Qantas 787 Business Class Cabin Review

a row of seats in an airplane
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The first Qantas 787-9 Dreamliner landed in Sydney on 20 October and since 6 November the aircraft has been flying domestic routes as the airline gets its crews accustomed to the new aircraft.

This aircraft will not commence service on an international route until mid-December when it starts flying to LA so this is one of the first looks at what the Qantas 787 Business Class cabin is actually like to fly in.

As luck would have it the new Dreamliner was scheduled to fly between Sydney and Melbourne while I was visiting Sydney last week and that wasn’t an opportunity I was about to pass up. Courtesy of 9,000 Avios and $13.95 I booked a one-way Business Class trip on the Dreamliner to see what it was like (I paid for a coach fare in the opposite direction) and, although it was a super-short flight, I think I got a good look at what Qantas’ new aircraft offers.

Note: this review will focus on the seat and cabin and will not cover the food and drink on offer nor service either – both are likely to be very different when this aircraft is flying its more usual long-haul routes so reviewing those here would be rather pointless.

The Qantas 787 Dreamliner

When I arrived in Melbourne I found the Dreamliner parked up at one of the end gates in the terminal so most of the aircraft was obscured by the jet bridge leading to the forward door – not good for photographs!

a plane parked at an airportQantas 787 Business Class

Boarding was called on time and, thanks to some very effective gate-hovering and my oneworld status, I was the first to board the aircraft.

a white door with a blue logoQantas 787 Business Class

The Qantas 787-9 Dreamliner’s Business Class cabin offers 42 seats set out across two cabins in a 1-2-1 layout:

a diagram of a plane seatSeat Map courtesy of

the inside of an airplaneQantas 787 Business Class

The nature of the seat layout means that some of the Dreamliner’s Business Class seats are preferable to others.

The seats on either side of the aircraft alternate between being open to the aisle and being close to the window and, as you should be able to see from the images below, the seats closest to the windows are considerably more private.

a close-up of a planeQantas 787 Business Class

In the case of the center seats, one seat is always more open to the aisle than the other – in the image below the seat on the left has less privacy than the seat on the right as there is very little between it and the aisle.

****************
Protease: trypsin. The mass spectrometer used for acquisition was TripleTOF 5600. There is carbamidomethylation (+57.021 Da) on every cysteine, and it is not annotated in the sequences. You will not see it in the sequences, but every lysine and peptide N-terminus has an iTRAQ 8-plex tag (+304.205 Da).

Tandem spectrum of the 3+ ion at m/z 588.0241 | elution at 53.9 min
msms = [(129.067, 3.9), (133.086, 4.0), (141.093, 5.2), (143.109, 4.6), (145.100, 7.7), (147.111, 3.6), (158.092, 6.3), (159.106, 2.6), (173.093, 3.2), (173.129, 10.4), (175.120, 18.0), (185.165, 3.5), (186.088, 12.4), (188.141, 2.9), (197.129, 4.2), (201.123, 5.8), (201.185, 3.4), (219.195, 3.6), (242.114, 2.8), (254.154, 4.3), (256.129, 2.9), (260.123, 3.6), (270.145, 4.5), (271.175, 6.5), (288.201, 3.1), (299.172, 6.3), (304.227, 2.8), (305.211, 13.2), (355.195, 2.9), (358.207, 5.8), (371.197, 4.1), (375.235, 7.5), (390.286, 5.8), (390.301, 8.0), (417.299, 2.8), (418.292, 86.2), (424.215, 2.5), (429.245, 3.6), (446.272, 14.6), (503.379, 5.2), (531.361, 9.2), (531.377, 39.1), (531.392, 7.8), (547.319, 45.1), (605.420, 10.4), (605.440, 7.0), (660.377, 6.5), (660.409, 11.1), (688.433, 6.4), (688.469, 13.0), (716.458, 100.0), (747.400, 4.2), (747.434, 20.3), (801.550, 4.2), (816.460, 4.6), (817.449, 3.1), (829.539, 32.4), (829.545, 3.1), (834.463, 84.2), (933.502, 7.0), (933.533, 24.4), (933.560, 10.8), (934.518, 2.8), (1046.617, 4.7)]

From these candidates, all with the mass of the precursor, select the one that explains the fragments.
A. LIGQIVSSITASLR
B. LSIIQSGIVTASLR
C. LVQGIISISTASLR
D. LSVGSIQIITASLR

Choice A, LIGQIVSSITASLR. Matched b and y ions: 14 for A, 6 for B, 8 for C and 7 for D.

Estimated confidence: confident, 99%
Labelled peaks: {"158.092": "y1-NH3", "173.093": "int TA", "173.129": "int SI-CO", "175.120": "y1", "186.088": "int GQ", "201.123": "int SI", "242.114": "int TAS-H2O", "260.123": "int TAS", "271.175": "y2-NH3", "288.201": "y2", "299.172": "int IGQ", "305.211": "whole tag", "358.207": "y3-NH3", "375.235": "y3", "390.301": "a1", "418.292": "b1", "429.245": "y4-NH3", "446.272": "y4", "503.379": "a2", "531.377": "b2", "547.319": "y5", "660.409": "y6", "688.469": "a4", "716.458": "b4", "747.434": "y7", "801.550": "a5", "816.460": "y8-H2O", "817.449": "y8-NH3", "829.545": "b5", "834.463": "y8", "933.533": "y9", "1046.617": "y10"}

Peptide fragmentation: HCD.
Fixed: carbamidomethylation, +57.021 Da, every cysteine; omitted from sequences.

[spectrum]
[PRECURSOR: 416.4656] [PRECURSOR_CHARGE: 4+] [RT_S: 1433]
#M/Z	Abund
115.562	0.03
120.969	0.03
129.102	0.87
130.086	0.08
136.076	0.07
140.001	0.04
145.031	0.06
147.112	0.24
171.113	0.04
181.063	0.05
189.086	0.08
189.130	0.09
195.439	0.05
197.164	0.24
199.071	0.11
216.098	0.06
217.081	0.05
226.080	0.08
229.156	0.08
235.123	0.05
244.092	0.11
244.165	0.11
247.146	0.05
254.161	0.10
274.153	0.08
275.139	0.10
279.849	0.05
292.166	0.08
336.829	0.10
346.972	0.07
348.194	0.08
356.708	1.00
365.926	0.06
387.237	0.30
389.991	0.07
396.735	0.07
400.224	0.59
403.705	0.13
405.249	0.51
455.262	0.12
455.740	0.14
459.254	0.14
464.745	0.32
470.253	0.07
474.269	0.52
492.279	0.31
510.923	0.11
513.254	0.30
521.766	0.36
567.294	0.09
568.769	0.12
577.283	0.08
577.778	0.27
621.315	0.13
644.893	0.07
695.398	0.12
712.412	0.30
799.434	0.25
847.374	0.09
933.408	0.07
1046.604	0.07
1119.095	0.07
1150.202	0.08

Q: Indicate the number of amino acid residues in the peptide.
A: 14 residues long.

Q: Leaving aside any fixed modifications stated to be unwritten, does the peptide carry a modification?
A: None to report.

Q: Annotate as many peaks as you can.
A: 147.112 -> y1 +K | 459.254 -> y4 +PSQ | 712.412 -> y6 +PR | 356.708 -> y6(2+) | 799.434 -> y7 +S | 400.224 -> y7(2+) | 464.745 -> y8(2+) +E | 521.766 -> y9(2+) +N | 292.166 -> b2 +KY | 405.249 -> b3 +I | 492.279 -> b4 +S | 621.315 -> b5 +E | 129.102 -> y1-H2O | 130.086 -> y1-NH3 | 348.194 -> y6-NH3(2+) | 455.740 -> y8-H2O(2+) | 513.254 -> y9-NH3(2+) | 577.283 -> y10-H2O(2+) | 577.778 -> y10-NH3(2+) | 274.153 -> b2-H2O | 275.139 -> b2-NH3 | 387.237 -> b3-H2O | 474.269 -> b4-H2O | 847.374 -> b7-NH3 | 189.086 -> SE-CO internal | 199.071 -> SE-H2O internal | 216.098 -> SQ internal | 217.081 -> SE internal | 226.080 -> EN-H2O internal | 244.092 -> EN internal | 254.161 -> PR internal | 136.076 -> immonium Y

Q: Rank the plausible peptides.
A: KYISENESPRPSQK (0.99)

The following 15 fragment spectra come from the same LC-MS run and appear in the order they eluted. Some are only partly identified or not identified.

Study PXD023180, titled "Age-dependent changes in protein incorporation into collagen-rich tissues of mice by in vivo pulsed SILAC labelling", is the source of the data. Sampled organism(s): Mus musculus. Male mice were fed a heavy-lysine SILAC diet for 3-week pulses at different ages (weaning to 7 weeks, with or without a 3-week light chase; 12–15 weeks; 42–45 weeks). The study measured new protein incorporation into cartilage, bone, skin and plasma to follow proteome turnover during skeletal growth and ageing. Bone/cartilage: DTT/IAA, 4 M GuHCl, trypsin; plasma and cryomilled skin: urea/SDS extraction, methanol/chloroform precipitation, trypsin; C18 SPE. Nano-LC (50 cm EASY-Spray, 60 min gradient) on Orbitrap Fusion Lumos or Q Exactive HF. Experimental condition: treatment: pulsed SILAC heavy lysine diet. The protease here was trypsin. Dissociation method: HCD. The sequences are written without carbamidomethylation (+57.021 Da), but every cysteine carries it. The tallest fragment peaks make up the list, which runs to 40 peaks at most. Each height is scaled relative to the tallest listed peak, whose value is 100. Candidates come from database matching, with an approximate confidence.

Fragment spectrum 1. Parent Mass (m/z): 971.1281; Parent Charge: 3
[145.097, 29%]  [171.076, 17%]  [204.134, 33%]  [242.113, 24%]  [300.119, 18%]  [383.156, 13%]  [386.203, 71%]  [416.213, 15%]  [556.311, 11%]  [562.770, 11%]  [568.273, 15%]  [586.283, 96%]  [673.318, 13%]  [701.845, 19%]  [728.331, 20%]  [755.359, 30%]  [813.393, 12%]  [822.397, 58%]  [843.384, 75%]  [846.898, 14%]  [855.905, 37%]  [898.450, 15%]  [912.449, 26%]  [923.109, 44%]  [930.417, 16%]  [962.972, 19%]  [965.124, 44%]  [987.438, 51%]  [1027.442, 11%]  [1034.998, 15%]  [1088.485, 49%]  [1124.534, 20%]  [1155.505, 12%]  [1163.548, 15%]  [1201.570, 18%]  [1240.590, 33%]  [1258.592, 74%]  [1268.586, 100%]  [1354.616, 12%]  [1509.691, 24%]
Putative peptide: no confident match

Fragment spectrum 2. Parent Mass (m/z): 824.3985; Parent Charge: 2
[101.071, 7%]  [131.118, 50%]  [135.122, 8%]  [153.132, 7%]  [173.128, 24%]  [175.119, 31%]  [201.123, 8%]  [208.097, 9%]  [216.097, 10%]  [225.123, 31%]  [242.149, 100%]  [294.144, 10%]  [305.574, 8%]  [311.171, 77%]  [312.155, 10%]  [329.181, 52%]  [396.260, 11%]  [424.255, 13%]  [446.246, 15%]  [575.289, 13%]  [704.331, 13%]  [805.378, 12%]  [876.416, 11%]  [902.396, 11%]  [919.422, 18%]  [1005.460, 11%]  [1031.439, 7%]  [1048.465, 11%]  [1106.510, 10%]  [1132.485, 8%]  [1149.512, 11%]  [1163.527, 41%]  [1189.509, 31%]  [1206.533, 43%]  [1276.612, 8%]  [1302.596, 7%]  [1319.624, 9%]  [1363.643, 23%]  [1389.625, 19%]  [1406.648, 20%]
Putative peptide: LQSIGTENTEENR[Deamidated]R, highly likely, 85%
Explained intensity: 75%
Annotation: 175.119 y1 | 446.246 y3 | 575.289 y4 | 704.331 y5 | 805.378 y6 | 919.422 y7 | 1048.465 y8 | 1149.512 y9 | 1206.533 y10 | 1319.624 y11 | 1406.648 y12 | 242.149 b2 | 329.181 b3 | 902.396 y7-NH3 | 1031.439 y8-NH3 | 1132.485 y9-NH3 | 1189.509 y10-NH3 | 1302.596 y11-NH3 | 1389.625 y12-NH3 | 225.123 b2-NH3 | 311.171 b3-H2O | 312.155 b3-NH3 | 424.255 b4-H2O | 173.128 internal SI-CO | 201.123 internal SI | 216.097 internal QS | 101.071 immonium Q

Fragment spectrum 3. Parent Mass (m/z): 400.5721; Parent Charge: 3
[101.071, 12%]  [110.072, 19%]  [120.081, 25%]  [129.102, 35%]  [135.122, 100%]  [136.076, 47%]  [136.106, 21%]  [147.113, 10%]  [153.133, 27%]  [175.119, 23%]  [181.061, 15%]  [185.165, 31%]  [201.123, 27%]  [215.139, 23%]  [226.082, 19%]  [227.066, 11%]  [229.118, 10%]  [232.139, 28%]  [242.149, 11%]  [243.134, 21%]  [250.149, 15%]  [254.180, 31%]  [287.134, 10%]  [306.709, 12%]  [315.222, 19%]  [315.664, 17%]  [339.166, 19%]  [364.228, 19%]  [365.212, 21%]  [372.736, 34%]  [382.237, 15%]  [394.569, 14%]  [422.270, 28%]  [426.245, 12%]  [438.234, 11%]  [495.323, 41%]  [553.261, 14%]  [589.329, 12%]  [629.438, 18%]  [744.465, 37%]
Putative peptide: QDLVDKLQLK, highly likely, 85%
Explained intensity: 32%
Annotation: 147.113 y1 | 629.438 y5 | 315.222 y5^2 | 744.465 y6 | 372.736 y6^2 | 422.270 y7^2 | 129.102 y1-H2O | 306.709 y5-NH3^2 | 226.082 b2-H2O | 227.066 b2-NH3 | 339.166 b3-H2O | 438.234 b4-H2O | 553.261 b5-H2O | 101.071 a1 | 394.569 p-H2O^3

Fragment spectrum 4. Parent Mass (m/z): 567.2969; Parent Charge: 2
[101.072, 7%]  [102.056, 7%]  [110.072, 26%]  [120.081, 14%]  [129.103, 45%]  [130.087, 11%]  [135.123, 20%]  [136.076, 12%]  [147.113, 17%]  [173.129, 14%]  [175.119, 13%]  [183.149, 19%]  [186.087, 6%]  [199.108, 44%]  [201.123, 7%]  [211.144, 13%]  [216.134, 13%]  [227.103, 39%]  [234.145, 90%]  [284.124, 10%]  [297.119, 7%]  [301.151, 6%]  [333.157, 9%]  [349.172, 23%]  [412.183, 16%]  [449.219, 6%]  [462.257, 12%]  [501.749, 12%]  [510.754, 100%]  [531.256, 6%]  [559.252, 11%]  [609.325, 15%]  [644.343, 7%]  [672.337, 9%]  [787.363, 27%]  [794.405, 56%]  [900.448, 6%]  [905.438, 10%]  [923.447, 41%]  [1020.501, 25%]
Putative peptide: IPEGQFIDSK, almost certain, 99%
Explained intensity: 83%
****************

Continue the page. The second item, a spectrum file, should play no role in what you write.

Qantas 787 Business ClassQantas 787 Business Class

This is even clearer when the aisle-side seat is viewed from behind…

Qantas 787 Business ClassQantas 787 Business Class

…and when you take a closer look at the seat on the right where there’s a ledge and storage between the seat and the aisle.

the inside of a passenger seatQantas 787 Business Class

I had done my research before booking my flight so I knew what to expect on board…that’s why I had selected seat 3K which was as private as you can get.

Here are seats 2K and 3K – see how different they are?

a row of seats in an airplaneQantas 787 Business Class


I liked the colour scheme. It’s understated, it’s clean and it reminded me of the furniture you find at a Park Hyatt (that’s a good thing).

The seat was comfortable to sit in and although I felt cocooned inside my own private area it didn’t feel claustrophobic.

One of the first things I noticed when took my seat was the footwell:

a seat inside a vehicleQantas 787 Business Class

It didn’t look all that spacious and I was concerned that it would suffer the same drawback that I found in the Delta 767, the American Airlines 767, the Qatar airways A340 and the Malaysia Airlines A330.

In the case of each of those Business Class cabins there isn’t really enough room for your feet when you’re lying down and it can feel confining and uncomfortable – I’d find out a little later on in the flight if the Qantas 787’s Business Class cabin has gone down the same unfortunate path.

The seatbelts on the Dreamliner are similar to those that you find in a car….

a seat belt in a carQantas 787 Business Class

…and I really don’t like them. They’re not really an issue when you’re sitting upright but, when you’re lying down and you’re expected to wear them during turbulence, I find them incredibly uncomfortable and confining.

Storage-wise there isn’t that much around the type of seat I was sitting in.

There’s a magazine rack next to the IFE screen, a shelf/table between the seat and aisle, and an L-shaped storage area above the shelf/table:

a close up of a deskQantas 787 Business Class

Technically this L-shaped storage area isn’t meant to be used for take-off and landing….

a black rectangular object with white textQantas 787 Business Class

…but, as there was nowhere else to put anything, that’s where my Macbook stayed when I wasn’t using it.

It’s worth noting that there are no overhead bins above the centre section until you get to row 3 so, if you like your bag close to you at all times, you may wish to choose your seat(s) accordingly.

Inside the L-shaped storage area is where you’ll find the Qantas noise cancelling headphones and a bottle holder…..

a headphones and a cup in a cup holderQantas 787 Business Class

…and next to it is where Qantas has placed the seat controls…

a black and white rectangular object with a black and white screenQantas 787 Business Class

a close up of a seat control panelQantas 787 Business Class

…the headphone socket, USB port and a universal power outlet:

a close up of a wallQantas 787 Business Class

I like the do not disturb button which you’ll find alongside the seat controls:

a close up of a deviceQantas 787 Business Class

This changes the light which illuminates your seat number from white to red and lets the crew know when you wish to be left alone – great if you don’t want to be woken for breakfast on a long haul flight.

a close up of a buttonQantas 787 Business Class

You may notice on the image of the seat controls that it looks like the seat can be placed into a reclined position for take-off and landing but, when I checked with the crew, this isn’t the case just yet.

The Qantas A330 aircraft are now certified to allow passengers to be in a partially reclined position for take off and landing and there are plans to do the same for the Dreamliner….but the certification hasn’t yet been done.

The light buttons on the seat control panel control the reading light (at head height just above the headphone hook)….

a headphones on a wallQantas 787 Business Class